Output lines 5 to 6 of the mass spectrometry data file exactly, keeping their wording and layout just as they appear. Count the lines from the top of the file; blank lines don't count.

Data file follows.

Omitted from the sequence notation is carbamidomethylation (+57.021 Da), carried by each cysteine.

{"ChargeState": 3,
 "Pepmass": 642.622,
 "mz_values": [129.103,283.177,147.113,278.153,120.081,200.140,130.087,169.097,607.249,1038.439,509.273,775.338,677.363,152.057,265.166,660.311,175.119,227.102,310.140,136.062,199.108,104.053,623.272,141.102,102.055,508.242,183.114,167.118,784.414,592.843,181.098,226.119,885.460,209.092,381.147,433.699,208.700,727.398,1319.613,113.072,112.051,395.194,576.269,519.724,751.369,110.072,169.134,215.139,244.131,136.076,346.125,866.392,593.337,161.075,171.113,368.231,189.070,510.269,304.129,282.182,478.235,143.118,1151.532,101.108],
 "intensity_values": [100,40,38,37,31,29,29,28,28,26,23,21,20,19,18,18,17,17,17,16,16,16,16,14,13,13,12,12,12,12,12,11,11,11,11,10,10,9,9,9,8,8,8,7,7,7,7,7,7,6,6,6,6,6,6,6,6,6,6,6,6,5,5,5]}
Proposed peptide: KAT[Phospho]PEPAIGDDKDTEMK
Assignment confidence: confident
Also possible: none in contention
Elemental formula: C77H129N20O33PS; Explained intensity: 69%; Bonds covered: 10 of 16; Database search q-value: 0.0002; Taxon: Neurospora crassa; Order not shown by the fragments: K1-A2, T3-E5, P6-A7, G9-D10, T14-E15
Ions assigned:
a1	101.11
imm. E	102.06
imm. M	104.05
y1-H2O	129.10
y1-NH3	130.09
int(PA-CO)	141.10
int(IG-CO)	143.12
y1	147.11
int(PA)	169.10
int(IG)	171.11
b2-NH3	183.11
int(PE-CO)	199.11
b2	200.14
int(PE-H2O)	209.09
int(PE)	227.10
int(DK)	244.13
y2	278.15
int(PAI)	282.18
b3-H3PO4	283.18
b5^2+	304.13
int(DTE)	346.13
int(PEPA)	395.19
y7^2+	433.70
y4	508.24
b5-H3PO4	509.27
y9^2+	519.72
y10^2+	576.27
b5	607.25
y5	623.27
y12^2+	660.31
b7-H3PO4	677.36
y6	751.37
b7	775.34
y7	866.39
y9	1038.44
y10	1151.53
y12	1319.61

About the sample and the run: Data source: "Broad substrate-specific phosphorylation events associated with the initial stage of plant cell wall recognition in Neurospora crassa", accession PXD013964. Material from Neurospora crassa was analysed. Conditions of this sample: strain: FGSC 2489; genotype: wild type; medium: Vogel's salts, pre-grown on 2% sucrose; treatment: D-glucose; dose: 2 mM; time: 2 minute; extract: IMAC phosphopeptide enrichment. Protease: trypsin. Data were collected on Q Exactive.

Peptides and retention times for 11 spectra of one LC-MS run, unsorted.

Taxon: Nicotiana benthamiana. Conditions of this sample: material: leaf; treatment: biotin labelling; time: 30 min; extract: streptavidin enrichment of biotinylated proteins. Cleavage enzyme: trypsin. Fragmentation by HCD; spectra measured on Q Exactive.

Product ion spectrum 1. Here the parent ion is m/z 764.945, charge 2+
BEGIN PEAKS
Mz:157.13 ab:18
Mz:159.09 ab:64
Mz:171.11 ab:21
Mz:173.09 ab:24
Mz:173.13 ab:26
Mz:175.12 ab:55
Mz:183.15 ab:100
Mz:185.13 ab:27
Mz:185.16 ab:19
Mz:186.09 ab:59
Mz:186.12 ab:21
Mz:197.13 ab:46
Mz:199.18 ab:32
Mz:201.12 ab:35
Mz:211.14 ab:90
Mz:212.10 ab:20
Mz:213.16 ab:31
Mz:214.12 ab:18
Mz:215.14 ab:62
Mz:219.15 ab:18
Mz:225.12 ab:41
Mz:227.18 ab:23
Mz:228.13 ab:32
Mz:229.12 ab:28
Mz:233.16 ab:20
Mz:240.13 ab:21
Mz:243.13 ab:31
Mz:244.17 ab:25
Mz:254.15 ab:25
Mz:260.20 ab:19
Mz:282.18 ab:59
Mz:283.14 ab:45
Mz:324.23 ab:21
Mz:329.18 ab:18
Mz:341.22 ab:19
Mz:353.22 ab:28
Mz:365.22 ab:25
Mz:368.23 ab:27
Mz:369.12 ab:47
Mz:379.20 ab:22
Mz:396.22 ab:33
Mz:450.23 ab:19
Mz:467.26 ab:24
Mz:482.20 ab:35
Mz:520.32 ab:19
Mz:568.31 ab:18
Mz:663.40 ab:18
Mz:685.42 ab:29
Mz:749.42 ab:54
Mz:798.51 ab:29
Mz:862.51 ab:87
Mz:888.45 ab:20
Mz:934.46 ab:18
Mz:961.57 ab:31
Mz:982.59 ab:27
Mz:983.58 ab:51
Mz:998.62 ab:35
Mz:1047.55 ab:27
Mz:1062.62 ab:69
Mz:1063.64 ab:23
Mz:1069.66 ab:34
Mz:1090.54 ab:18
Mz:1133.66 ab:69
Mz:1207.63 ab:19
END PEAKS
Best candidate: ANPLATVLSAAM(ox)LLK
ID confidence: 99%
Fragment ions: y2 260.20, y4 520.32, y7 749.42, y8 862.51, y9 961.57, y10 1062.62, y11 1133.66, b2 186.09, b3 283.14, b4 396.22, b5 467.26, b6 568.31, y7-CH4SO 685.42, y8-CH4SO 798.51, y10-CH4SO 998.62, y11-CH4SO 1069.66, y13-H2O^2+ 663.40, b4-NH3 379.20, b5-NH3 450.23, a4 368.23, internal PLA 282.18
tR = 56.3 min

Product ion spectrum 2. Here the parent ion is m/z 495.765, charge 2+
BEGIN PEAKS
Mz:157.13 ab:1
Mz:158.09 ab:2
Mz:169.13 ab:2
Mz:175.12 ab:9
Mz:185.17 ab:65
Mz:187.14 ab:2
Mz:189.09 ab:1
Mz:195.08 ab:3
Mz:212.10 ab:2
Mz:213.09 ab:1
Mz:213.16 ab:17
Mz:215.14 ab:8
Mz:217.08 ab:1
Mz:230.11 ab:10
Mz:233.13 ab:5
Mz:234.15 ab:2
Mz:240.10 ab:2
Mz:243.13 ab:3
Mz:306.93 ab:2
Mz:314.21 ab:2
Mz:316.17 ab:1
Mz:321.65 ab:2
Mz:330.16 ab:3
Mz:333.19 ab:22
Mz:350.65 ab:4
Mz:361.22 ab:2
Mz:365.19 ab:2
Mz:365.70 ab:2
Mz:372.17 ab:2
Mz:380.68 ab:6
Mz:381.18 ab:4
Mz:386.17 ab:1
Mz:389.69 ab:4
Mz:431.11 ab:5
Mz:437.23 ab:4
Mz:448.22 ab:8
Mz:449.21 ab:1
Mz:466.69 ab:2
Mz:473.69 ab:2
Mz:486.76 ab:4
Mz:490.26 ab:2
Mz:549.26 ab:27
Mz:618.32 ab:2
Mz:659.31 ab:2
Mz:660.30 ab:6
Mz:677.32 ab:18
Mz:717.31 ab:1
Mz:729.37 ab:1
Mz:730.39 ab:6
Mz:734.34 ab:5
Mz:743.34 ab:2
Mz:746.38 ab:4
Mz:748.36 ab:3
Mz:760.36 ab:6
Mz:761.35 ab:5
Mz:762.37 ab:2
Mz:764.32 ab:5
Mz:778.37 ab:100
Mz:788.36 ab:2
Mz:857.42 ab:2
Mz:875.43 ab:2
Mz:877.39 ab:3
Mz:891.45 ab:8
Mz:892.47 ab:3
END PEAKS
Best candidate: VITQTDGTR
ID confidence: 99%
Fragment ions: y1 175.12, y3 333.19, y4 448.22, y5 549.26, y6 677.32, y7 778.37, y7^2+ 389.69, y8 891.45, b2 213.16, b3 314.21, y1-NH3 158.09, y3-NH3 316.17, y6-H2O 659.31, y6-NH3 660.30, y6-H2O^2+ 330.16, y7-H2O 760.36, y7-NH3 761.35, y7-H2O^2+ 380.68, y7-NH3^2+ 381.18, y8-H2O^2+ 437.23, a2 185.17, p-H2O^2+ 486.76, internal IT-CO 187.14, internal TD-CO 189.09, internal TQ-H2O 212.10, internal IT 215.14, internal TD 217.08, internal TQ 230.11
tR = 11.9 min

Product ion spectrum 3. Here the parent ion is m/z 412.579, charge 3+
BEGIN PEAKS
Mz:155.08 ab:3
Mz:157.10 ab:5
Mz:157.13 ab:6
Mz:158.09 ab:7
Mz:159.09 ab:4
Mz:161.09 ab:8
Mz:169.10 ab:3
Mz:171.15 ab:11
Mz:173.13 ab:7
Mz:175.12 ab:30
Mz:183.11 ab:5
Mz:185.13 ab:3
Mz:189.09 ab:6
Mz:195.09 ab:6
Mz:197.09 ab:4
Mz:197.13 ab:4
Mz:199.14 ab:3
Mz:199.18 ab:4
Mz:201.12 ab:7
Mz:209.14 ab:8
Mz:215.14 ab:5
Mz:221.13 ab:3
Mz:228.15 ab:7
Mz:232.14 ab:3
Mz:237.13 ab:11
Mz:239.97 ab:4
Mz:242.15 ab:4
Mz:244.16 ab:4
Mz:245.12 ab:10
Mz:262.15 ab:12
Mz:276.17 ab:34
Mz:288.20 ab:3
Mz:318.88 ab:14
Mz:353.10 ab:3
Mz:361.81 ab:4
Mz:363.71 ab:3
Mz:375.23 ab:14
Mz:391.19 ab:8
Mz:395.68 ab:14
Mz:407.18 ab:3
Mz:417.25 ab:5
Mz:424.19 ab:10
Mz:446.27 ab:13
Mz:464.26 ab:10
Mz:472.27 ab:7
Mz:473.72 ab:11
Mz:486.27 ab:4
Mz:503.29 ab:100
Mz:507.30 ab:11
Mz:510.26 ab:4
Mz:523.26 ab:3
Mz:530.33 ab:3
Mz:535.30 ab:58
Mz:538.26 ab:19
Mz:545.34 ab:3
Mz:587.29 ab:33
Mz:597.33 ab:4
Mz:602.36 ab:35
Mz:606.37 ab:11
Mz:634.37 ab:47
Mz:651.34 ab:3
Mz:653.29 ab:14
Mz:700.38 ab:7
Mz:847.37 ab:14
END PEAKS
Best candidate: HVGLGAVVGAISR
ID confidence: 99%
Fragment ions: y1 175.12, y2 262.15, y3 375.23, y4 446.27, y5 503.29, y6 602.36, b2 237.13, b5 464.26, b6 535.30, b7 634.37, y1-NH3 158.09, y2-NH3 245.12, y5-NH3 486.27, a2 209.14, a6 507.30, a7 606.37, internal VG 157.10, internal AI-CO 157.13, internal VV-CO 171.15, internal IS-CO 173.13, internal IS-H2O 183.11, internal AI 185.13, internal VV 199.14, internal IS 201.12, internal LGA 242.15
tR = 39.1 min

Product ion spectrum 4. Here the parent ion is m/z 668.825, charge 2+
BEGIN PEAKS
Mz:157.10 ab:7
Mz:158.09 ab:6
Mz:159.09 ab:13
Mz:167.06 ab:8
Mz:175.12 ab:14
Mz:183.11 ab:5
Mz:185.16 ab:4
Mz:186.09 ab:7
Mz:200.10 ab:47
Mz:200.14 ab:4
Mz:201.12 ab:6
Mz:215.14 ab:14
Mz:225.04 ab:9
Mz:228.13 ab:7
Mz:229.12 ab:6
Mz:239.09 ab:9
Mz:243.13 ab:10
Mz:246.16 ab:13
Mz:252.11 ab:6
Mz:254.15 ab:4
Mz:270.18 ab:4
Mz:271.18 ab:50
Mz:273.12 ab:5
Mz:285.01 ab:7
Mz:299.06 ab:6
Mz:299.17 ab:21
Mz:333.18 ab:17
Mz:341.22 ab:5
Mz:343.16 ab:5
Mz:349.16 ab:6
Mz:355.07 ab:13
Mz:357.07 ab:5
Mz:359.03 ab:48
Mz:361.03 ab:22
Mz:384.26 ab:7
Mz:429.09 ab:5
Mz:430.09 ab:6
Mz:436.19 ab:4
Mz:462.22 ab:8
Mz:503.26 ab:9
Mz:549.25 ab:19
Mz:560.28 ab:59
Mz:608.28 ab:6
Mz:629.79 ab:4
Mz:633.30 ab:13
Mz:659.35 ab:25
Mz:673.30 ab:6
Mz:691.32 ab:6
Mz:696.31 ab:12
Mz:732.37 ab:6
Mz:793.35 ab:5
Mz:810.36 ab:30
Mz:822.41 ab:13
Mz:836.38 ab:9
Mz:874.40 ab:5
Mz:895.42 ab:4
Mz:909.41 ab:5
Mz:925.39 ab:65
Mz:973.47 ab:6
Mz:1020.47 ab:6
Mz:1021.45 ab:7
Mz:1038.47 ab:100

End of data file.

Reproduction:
 "intensity_values": [100,40,38,37,31,29,29,28,28,26,23,21,20,19,18,18,17,17,17,16,16,16,16,14,13,13,12,12,12,12,12,11,11,11,11,10,10,9,9,9,8,8,8,7,7,7,7,7,7,6,6,6,6,6,6,6,6,6,6,6,6,5,5,5]}
Proposed peptide: KAT[Phospho]PEPAIGDDKDTEMK